Carbon tax 'dividends' open a Pandora's box of problems

Carbon tax advocates recently received a huge boost from a wide group of famous economists who signed a letter supporting a carbon tax that sends revenues directly to citizens and shrinks redundant environmental regulation.

A tax of $40 per ton is estimated to generate $2,000 in the first year for a family of four and rebates would rise with tax rates. Signers include previous chairs of the Council of Economic Advisors and of the Federal Reserve and countless Nobel laureates.


Despite assurances, the “dividend” program is controversial among economists interested in having a more efficient, but limited, government. 

The tax “dividend” proposal is intriguing theoretically, but it would expose the carbon tax to the machinations of politics as discussed in my “The Perils of Carbon Taxes” just published in the Cato Institute’s "Regulation." My paper reveals that the “dividend” program opens a Pandora’s box of problems for advocates of limited government.

Carbon tax advocates argue that carbon taxes are necessary to limit climate change. Rather than reduce other taxes that are more economically distortionary, resulting in a “revenue neutral” outcome, this proposal expands tax collection.

The "dividend" program creates a new income-redistribution arrangement that collects taxes on fossil fuels and then sends those dollars to citizens in a political game of expanding the welfare state. New redistributive promises quickly become entitlements, expand and are nearly impossible to unwind.

Tax collection rises without a healthy debate on which ongoing spending and tax programs should be reformed, downsized or eliminated. The “dividend” program simply adds a new tax source onto our existing tax code. More tax revenue, more government.

The U.S. Treasury estimated that a carbon tax that started at $49 per metric ton of carbon dioxide and increased to $70 in 2028 would generate net revenues of $194 billion in the first year of the tax and $2.2 trillion over the 10-year period.

The impending expected escalation of government debt will also undoubtedly encourage many attempts at siphoning off carbon tax revenues for other uses. The Congressional Budget Office projects that federal deficits will average $1.2 trillion per year and total $12.4 trillion over the 2019–2028 period.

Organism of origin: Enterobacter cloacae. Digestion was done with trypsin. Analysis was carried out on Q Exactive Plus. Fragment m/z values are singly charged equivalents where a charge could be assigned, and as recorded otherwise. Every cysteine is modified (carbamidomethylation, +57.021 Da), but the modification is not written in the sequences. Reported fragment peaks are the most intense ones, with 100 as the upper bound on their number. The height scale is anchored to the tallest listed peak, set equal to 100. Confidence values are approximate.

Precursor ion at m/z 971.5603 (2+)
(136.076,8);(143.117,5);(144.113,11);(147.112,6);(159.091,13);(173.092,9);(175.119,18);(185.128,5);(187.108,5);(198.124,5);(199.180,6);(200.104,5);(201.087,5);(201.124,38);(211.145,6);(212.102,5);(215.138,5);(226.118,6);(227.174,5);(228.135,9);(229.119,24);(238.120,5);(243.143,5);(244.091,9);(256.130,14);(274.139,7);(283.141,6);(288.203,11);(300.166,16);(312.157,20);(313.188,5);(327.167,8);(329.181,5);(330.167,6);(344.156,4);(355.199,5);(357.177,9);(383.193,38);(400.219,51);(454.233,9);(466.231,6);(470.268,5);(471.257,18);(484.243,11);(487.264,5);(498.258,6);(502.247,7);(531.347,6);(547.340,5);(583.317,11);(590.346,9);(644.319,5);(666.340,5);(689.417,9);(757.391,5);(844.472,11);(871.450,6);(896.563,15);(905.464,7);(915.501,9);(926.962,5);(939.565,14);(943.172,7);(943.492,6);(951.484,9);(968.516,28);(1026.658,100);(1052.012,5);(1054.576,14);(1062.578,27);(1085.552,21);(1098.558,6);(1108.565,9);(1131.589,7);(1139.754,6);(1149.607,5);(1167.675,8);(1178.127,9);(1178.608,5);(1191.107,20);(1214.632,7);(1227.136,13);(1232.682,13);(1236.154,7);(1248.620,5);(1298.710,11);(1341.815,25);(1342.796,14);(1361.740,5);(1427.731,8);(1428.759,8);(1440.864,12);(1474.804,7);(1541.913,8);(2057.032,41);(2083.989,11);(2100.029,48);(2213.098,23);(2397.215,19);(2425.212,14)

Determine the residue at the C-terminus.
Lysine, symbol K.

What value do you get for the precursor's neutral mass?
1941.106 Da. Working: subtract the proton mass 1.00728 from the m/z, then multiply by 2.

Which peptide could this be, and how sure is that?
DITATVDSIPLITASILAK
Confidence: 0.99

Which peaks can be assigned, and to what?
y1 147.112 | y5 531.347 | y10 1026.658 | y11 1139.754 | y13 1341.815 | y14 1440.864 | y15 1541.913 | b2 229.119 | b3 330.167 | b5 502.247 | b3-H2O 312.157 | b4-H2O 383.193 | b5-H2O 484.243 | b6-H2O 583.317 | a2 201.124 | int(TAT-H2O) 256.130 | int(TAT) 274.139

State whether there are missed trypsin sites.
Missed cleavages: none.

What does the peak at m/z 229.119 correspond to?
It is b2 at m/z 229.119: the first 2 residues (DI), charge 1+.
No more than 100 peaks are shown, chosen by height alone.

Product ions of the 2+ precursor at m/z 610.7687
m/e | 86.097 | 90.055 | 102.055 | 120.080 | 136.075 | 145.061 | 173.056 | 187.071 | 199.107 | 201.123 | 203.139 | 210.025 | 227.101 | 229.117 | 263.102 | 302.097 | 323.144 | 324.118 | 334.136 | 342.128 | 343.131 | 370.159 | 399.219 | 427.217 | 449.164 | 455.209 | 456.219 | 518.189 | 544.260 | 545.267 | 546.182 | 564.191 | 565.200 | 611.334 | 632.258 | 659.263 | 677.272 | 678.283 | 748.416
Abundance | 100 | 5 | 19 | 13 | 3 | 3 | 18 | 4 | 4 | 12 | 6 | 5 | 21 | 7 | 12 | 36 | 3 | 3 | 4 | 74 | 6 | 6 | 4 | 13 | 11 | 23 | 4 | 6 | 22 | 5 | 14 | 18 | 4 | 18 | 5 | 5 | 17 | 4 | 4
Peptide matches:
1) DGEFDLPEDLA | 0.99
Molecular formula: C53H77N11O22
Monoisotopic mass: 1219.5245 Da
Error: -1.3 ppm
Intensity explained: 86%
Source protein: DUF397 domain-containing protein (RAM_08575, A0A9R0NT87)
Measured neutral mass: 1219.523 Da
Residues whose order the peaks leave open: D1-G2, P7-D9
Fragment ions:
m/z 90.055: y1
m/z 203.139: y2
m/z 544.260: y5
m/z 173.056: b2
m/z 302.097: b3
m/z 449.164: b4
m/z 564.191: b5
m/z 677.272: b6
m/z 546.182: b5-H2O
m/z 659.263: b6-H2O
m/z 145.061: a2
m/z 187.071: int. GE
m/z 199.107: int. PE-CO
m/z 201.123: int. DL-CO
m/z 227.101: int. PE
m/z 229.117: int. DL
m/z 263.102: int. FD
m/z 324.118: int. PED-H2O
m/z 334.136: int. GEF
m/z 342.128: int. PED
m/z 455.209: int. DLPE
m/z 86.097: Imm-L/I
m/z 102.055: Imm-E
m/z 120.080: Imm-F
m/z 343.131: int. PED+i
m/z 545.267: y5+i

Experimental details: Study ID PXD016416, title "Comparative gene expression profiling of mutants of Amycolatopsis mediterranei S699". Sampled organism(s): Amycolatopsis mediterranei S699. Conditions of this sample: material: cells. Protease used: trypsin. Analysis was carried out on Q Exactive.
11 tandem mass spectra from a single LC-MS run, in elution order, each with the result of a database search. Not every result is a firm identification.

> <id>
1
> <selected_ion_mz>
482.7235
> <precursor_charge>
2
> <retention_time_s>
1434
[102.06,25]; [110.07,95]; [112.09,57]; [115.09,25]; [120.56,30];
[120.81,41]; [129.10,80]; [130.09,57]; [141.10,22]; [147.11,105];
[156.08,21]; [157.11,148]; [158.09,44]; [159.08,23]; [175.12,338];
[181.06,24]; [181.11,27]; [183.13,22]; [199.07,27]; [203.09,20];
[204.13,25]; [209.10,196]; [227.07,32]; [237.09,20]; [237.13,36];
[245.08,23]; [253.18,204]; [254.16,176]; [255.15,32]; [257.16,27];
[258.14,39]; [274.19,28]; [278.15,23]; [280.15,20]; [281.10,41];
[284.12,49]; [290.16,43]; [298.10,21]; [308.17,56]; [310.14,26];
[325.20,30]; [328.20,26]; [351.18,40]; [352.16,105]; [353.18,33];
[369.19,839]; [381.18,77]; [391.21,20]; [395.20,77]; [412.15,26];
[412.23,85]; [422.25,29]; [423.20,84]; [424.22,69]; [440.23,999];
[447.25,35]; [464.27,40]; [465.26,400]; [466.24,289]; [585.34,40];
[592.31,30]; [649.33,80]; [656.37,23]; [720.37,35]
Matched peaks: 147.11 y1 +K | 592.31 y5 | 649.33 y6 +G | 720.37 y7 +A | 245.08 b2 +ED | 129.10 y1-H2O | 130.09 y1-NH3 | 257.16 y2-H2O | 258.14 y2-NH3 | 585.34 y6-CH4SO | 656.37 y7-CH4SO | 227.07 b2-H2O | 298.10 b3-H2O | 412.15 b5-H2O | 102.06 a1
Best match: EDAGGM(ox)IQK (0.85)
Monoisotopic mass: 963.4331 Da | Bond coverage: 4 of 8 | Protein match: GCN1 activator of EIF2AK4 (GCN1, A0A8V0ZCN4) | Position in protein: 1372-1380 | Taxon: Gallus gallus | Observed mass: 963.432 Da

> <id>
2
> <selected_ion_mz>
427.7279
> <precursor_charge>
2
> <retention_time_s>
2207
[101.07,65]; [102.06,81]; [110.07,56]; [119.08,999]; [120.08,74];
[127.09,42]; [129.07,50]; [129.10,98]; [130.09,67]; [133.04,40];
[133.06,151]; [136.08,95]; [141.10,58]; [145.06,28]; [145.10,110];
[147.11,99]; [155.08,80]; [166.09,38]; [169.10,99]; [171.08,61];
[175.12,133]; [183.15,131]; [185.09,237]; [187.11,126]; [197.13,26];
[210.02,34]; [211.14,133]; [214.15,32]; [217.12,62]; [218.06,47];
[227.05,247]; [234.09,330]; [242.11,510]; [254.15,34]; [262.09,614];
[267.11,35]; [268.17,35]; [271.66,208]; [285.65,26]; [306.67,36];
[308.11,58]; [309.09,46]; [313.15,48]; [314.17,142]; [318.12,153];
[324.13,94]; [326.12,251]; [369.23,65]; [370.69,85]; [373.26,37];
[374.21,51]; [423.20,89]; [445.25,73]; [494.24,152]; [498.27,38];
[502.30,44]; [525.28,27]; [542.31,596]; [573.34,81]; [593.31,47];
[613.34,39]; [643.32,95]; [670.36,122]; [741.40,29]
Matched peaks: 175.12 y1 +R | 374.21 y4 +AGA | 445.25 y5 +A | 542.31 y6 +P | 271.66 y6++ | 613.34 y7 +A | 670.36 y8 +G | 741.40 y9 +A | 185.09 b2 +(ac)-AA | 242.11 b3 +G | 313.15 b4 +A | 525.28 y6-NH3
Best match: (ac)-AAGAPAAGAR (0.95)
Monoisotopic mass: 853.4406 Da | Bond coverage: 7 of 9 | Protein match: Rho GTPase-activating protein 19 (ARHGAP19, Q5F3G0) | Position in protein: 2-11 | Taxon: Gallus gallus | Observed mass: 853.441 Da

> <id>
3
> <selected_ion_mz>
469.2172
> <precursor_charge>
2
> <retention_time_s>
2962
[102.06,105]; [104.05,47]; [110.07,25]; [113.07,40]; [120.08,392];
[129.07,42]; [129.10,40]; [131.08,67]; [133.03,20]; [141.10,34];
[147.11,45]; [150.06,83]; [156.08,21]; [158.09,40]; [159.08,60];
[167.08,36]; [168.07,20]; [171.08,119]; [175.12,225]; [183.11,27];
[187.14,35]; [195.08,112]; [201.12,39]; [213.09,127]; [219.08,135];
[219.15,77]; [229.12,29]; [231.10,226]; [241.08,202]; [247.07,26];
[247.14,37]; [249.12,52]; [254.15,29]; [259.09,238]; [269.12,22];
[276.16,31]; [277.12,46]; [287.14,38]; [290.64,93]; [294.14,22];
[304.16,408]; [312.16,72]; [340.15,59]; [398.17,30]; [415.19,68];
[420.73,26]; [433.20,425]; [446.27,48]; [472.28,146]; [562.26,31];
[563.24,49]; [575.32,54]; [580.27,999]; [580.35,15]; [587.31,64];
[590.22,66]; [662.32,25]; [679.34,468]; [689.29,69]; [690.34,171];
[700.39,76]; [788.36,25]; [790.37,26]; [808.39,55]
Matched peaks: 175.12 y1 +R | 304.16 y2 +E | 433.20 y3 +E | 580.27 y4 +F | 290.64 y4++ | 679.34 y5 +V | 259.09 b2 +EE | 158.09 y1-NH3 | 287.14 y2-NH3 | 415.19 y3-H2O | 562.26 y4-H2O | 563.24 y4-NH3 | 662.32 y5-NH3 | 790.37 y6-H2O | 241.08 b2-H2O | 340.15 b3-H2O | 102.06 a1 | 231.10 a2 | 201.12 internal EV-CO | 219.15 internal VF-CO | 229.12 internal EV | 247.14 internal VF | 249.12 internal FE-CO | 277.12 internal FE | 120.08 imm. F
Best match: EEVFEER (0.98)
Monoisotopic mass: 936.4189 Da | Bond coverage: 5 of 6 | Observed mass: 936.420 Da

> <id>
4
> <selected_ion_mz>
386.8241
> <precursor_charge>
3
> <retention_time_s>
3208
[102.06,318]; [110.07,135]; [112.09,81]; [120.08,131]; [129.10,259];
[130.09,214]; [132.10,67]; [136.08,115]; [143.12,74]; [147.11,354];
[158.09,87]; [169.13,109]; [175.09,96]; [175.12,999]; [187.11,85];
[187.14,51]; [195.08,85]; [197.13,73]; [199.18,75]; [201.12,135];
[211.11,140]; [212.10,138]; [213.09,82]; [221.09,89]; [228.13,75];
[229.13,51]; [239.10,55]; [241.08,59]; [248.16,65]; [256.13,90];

Much of the spending growth reflects increases for Social Security, Medicare and interest on government debt. A great many politicians, interest groups and voters can be expected to seek new tax revenues rather than cut or reform spending programs to fund this widening budgetary gap.

The carbon tax “dividend” proposal is likely to become the best friend of those believing government under-taxes rather than over-spends.

Government spending and tax programs are unlikely to receive much scrutiny as long as new tax revenues keep flowing to Washington. Carbon tax “dividends” appear to fit this profile since it is very unlikely to foster a holistic discussion about the proper role of government.

A carbon “dividend” program essentially closes discussion of which taxes will be swapped, reduced or eliminated that harm economic growth and job creation. Moreover, the “dividend” program encourages citizens to believe (incorrectly) they bear little to no cost themselves for checks from the U.S. government, thus fostering greater demands for government expansion.

Revenue neutrality of course will not make government hyper-efficient, but it will provide a fixed pool of funds for policy advocates to draw from. Think tanks have devoted much energy to proposing how best to cut wasteful government programs. These are excellent starting points for improving the efficiency of government.

Carbon tax proponents who truly believe it is essential for mitigating the effects of climate change should be willing to negotiate a tax swap that promotes a more efficient government. Proponents unwilling to negotiate are probably more interested in growing tax revenue than decreasing greenhouse gas emissions.

Michael L. Marlow is professor of economics at California Polytechnic State University. His recent article, “The Perils of a Carbon Tax,” appears in the current issue of Regulation and is based on his white paper “A Carbon Tax That Constrains Government,” produced for the Alliance for Market Solutions.